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Sutter workers hold first ever strike

Fed up with severe understaffing and 18 months of fruitless contract negotiations, nearly 150 NUHW members held a one day strike Dec. 6 at the Sutter Center for Psychiatry in Sacramento.

Workers danced to music, high-fived passers-by and chanted “This is about patient care!” as they sent a strong message to Sutter that they won’t accept a contract that doesn’t address staffing shortfalls caused by inadequate pay.

“We do this work because we want to help people, but we can’t help patients if we’re understaffed and have no say in the care we provide,” said Alton Wood, a licensed clinical social worker at the hospital. “Since COVID, we’ve been getting patients who are sicker, and we’re overwhelmed with constantly trying to help people who are having the worst day of their lives before they see us.”

The one-day strike was the first work stoppage by NUHW members — who include mental health therapists, social workers, licensed vocational nurses, housekeepers, kitchen staff and patient care support specialists — since they formed a union at the 73-bed hospital two years ago.

At the bargaining table, Sutter has demanded the right to eliminate healthcare benefits, while insisting on wages that would only worsen already unsafe staffing levels. The company also locked out patient care support specialists, who account for more than one-third of all workers, for two days following the strike.

“We really care about our patients, and we want to make sure they get the care they need to get better,” Cesar Mardones, a licensed clinical social worker, told the Sacramento Bee. “It seems like Sutter only cares about money, even if it means losing good caregivers and failing its own patients.”

In addition to the Sacramento Bee, the strike was covered by Capital Public Radio, ABC-10, Fox-40 and CBS-3.

Elected officials who visited the picket line included Assemblymember Kevin McCarty and Sacramento councilmembers Eric Guerra and Katie Valenzuela. Speaking at a rally, Valenzuela said she attended a bargaining session and is “outraged” at how workers are being treated.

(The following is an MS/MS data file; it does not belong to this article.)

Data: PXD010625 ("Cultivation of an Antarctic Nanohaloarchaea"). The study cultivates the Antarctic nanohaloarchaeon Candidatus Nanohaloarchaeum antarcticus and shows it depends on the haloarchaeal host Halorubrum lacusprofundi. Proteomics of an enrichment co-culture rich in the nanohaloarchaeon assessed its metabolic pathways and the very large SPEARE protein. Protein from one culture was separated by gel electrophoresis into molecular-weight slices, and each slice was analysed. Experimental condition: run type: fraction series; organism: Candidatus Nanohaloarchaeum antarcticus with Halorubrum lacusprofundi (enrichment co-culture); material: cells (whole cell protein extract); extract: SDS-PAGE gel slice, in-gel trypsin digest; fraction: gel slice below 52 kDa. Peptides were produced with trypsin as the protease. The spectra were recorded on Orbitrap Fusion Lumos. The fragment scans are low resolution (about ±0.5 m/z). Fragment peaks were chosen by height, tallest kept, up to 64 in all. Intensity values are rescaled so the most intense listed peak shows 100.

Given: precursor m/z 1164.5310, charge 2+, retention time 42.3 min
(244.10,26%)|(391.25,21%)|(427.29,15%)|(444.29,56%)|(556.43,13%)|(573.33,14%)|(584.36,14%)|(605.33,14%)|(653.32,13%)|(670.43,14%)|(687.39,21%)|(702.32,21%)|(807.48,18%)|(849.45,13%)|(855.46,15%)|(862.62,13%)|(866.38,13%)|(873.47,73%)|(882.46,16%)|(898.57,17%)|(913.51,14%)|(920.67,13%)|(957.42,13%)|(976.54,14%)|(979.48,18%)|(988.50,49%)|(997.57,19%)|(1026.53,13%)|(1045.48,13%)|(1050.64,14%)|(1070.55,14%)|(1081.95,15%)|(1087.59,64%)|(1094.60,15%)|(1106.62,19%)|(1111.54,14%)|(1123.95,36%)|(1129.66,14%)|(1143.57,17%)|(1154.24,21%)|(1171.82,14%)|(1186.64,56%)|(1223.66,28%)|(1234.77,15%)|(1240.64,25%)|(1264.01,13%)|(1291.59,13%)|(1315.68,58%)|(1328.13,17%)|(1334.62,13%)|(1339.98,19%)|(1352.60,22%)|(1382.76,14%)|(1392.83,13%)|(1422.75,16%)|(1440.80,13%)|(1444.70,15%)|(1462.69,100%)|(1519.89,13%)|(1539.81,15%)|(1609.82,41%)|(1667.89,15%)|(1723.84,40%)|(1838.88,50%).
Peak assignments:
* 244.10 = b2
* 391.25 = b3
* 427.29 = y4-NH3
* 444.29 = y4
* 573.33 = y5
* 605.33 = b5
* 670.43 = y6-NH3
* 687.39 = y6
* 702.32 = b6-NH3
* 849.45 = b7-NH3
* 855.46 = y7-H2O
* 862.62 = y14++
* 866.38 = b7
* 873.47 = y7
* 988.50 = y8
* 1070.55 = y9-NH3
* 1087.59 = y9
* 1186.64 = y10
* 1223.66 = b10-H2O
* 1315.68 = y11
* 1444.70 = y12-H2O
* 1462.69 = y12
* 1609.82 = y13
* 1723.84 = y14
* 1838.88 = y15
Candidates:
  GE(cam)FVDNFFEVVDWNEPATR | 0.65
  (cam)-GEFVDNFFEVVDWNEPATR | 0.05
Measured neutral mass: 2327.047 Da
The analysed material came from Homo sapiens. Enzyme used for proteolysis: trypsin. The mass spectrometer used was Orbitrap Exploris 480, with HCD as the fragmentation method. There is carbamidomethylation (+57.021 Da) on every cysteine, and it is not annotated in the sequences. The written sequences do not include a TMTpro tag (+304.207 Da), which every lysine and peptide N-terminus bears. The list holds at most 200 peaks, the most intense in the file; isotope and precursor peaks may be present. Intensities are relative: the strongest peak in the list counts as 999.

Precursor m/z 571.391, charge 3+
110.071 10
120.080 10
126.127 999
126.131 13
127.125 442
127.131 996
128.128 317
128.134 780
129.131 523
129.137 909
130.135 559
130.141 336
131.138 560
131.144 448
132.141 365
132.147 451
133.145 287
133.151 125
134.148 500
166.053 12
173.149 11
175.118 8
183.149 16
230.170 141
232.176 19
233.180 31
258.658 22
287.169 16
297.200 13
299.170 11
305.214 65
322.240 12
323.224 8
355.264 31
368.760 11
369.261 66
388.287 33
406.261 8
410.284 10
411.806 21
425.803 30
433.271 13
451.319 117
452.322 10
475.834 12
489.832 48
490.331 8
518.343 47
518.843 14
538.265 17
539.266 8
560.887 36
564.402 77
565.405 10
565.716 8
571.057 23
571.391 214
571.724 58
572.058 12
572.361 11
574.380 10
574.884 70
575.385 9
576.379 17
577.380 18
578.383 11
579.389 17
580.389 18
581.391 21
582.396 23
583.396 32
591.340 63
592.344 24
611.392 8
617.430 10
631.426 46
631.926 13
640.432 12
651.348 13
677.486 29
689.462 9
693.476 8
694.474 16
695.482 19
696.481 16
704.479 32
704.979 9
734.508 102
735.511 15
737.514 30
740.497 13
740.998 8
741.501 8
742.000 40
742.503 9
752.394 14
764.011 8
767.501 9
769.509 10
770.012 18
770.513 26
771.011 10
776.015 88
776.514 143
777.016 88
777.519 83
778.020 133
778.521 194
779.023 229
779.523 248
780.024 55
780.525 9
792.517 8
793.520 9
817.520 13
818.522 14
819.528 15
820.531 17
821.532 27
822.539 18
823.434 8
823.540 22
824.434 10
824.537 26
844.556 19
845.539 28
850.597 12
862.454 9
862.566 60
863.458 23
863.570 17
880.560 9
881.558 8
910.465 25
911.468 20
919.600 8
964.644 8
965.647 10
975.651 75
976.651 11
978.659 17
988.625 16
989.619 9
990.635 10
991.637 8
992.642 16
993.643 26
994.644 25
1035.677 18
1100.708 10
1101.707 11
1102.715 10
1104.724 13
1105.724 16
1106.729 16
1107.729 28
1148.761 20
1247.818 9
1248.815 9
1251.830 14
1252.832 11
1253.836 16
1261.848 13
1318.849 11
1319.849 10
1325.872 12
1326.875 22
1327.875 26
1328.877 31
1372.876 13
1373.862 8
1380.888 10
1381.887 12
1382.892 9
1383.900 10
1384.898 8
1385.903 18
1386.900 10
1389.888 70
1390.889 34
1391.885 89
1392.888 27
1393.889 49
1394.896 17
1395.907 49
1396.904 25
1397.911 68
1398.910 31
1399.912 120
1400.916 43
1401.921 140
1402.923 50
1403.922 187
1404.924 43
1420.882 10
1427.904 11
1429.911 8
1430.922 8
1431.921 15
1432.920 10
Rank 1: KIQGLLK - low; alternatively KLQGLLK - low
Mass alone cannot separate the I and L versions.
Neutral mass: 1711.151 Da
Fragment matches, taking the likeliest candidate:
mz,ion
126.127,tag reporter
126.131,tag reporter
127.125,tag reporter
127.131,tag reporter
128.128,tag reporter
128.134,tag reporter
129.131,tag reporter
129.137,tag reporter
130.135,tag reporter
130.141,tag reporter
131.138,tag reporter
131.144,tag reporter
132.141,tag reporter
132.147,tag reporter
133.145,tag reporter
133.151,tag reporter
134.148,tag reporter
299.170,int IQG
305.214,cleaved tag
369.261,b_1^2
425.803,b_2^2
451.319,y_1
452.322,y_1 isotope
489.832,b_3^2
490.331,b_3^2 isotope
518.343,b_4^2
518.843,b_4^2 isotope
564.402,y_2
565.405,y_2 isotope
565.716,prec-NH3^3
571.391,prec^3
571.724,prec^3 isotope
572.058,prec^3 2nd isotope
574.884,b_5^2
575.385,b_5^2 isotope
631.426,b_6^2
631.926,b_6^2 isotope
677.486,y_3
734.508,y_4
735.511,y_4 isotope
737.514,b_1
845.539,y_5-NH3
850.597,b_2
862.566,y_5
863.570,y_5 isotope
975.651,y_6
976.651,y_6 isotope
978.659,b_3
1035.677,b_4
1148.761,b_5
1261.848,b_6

“It is absolutely unacceptable that one of the largest healthcare companies in our region, who is not poor, who can afford it, is refusing to take care of people who are taking care of those who frankly need us the most,” she said.

The Sutter Center for Psychiatry is the only non-profit psychiatric hospital in Sacramento County and a key component of Sacramento County’s behavioral healthcare system. Owned by Sutter Health, the hospital contracts with the county to provide care for adults and children with serious mental health conditions. Medi-Cal recipients account for 57 percent of patients admitted to the hospital.

As patient acuity levels have increased since the start of COVID, workers report that there’s often not enough staff on duty to provide adequate care. In a recent NUHW-member survey, 79 percent of respondents reported experiencing understaffing at least once a week, while 58 percent reported experiencing unsafe situations at work due to understaffing.

Mardones and his colleague Sarishma Lal told Capital Public Radio that insufficient staffing at the center has had ripple effects for their work. Both workers assess patients who come into Sutter’s medical center for involuntary psychiatric holds,and decide whether they should be sent to the psychiatric hospital for in-patient treatment.

Lal told the station that there have been delays with transferring patients, many of whom are presenting with more serious cases of mental illness, from the emergency department over to the psychiatric center because there’s not enough staff to accept them.

“It just backs up the emergency rooms with psychiatric patients, which then in turn backs up for medical patients that come in for crises,” she said.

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